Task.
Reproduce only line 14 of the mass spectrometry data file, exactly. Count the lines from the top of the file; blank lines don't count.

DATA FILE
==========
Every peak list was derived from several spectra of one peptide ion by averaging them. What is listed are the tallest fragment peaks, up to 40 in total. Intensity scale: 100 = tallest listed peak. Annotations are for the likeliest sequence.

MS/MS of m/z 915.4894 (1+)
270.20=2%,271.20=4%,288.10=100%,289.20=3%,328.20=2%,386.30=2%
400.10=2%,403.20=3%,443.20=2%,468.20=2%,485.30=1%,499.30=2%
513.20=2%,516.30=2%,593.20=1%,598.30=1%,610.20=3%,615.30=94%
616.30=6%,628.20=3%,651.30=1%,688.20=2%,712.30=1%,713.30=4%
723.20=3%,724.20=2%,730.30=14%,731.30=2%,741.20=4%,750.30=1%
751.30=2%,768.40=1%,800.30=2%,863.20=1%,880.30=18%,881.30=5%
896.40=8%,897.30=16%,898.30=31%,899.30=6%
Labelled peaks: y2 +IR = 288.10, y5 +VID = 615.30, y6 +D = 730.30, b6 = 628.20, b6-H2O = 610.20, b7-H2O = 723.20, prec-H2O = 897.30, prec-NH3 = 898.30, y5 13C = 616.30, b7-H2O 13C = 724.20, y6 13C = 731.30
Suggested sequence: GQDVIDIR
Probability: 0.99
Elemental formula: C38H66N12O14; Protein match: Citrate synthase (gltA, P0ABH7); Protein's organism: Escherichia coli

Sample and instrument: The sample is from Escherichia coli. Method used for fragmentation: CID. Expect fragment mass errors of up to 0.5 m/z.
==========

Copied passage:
Sample and instrument: The sample is from Escherichia coli. Method used for fragmentation: CID. Expect fragment mass errors of up to 0.5 m/z.